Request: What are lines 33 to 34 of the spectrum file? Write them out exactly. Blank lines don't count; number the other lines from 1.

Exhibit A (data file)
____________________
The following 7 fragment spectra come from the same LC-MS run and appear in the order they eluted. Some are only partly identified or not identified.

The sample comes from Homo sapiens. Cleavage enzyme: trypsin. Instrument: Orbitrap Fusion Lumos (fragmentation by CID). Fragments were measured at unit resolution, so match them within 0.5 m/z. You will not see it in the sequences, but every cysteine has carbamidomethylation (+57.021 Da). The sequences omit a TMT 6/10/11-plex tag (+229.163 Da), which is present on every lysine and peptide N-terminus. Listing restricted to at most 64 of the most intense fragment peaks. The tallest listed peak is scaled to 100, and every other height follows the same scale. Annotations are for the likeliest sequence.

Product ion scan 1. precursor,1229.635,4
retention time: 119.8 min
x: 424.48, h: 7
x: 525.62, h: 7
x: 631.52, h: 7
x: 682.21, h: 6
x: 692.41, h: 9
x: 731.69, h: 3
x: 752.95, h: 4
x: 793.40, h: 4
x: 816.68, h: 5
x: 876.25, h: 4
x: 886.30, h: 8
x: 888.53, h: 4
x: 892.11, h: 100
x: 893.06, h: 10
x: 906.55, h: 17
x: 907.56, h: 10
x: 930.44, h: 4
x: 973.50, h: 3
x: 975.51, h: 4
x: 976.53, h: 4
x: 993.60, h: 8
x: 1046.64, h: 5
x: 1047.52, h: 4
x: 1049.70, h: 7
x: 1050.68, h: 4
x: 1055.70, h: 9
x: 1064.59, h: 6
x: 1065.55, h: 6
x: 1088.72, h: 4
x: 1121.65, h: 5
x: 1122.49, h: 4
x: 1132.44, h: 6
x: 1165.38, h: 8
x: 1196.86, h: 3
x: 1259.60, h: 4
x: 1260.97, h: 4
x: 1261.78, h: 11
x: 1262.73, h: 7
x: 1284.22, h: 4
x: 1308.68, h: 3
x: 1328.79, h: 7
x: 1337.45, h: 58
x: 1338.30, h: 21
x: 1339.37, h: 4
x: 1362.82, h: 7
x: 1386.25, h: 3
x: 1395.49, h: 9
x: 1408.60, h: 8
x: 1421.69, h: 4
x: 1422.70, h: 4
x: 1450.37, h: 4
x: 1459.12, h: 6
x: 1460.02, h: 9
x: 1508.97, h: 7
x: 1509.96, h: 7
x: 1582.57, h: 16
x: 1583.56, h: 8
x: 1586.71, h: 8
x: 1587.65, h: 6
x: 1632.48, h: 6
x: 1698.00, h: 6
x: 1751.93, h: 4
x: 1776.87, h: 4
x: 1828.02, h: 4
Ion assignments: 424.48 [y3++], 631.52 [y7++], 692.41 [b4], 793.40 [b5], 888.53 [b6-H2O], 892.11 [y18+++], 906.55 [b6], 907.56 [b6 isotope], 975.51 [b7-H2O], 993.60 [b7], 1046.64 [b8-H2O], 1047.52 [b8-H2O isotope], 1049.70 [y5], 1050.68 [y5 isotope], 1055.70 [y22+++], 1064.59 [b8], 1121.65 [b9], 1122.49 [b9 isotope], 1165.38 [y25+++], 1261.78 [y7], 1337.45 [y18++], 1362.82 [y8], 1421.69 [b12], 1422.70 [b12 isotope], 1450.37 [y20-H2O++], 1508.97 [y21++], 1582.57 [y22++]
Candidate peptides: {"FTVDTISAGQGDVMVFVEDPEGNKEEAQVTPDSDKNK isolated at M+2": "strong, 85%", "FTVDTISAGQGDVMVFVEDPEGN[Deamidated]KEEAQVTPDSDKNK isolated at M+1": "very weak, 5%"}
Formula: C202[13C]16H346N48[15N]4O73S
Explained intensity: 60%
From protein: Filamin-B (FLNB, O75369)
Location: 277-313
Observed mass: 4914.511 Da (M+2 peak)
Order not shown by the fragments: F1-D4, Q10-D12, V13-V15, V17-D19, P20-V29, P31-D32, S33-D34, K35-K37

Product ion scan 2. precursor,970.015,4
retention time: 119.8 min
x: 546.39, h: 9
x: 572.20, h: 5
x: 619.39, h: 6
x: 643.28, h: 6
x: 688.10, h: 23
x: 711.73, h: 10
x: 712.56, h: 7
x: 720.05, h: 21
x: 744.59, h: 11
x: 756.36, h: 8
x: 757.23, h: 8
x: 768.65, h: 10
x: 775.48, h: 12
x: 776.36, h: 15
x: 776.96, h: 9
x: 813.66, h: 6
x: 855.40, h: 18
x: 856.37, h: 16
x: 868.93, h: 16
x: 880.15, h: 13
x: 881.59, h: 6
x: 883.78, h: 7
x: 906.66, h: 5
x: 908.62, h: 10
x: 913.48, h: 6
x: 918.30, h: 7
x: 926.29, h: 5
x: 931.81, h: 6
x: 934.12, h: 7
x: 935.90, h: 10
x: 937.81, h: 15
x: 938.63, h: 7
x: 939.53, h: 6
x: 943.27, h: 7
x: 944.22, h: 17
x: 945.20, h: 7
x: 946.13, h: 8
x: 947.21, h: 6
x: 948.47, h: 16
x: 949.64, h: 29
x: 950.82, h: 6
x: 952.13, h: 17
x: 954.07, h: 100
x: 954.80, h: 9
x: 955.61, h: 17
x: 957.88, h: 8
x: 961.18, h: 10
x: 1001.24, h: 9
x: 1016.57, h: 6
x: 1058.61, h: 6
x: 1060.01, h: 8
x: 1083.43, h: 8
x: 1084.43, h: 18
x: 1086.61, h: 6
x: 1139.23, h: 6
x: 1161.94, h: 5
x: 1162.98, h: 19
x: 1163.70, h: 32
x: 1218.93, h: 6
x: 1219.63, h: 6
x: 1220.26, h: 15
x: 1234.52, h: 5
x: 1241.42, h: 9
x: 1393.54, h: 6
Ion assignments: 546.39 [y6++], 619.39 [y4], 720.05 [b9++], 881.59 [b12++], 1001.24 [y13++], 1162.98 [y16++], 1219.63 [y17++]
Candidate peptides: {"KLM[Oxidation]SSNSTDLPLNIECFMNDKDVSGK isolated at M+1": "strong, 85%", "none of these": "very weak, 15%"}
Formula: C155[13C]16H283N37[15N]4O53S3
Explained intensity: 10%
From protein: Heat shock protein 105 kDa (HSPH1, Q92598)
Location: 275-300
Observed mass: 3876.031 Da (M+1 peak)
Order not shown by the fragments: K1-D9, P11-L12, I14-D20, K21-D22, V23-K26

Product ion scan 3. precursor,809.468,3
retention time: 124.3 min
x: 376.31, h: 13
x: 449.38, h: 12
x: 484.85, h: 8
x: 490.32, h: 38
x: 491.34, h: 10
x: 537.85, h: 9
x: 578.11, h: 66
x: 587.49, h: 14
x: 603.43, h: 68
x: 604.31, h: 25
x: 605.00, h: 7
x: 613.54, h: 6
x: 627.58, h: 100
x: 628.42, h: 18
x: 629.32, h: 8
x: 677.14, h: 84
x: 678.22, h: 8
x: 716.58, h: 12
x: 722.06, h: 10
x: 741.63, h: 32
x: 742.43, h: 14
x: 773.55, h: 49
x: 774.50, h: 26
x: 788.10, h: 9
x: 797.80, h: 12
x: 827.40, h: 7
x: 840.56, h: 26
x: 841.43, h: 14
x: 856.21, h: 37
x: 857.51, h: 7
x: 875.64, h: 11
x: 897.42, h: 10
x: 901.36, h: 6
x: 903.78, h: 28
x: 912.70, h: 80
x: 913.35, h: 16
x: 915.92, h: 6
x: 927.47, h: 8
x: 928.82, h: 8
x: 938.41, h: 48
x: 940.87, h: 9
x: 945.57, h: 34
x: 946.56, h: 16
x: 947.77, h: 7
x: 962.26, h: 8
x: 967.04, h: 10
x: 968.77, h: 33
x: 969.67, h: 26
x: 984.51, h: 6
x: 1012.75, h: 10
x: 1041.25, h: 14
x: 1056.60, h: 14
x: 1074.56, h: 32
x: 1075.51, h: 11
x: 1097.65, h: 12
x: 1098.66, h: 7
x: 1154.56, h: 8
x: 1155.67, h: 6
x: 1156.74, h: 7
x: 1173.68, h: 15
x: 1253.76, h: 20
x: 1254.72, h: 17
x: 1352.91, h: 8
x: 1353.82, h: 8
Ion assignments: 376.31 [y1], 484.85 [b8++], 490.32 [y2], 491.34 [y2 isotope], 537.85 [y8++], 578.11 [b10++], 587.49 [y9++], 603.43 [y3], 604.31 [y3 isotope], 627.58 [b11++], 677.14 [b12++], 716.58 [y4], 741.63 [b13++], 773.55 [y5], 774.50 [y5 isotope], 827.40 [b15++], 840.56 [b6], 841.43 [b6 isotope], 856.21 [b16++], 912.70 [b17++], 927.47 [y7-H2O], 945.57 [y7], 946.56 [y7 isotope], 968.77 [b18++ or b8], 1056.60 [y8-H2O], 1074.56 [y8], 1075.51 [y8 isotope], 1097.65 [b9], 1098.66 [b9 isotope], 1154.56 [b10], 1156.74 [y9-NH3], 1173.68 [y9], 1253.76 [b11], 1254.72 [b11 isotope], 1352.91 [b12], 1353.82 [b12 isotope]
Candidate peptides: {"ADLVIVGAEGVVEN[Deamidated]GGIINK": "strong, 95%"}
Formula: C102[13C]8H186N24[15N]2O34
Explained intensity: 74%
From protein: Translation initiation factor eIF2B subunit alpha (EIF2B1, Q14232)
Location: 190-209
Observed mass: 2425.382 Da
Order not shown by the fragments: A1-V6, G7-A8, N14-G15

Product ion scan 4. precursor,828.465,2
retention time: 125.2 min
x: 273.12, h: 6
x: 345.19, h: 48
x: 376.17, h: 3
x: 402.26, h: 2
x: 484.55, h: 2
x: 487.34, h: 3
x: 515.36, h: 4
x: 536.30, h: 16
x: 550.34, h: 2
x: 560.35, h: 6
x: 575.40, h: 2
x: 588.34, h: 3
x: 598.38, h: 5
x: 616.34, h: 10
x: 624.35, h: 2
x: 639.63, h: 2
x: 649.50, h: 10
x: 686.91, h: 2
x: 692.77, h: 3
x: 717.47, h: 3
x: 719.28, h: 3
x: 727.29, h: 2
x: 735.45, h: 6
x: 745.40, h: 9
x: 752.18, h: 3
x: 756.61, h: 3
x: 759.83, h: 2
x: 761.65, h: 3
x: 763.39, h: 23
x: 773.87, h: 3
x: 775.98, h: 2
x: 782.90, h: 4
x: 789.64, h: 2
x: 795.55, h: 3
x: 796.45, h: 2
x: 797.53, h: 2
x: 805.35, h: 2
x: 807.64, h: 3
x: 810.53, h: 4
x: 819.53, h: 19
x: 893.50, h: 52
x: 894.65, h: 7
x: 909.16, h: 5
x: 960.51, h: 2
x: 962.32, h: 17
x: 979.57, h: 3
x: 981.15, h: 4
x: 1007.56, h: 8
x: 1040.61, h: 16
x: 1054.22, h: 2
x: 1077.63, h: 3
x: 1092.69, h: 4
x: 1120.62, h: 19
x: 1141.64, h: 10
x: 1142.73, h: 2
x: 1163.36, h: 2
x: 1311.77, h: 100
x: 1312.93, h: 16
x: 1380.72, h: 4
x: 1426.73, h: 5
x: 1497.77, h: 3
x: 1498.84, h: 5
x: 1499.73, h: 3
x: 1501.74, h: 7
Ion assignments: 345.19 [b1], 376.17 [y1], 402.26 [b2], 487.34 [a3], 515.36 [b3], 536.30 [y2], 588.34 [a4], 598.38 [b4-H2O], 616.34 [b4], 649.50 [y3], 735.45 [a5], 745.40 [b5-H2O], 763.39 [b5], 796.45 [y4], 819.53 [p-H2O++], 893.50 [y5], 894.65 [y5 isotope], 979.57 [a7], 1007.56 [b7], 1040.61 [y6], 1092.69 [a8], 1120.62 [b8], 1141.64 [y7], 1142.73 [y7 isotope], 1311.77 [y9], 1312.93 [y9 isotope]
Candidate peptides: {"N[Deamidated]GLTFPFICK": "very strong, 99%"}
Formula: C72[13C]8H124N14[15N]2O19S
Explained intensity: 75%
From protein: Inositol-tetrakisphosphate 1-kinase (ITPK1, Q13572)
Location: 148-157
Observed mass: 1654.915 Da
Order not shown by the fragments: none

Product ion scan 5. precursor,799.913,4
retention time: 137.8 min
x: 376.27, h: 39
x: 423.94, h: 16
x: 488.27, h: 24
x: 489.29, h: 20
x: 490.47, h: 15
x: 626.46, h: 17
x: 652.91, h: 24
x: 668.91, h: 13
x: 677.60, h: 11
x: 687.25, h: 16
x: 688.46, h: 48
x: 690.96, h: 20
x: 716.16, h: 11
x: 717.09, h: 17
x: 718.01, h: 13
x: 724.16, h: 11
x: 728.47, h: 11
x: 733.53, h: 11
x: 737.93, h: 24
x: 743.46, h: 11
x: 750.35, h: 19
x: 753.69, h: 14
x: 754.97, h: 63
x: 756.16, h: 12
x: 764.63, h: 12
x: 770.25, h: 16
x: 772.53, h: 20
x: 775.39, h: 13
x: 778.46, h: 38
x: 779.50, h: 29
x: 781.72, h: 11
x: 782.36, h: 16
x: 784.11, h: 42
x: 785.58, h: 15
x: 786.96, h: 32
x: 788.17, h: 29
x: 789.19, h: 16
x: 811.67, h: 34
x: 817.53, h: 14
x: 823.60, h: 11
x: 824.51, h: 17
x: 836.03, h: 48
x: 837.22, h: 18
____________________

x: 1088.72, h: 4
x: 1121.65, h: 5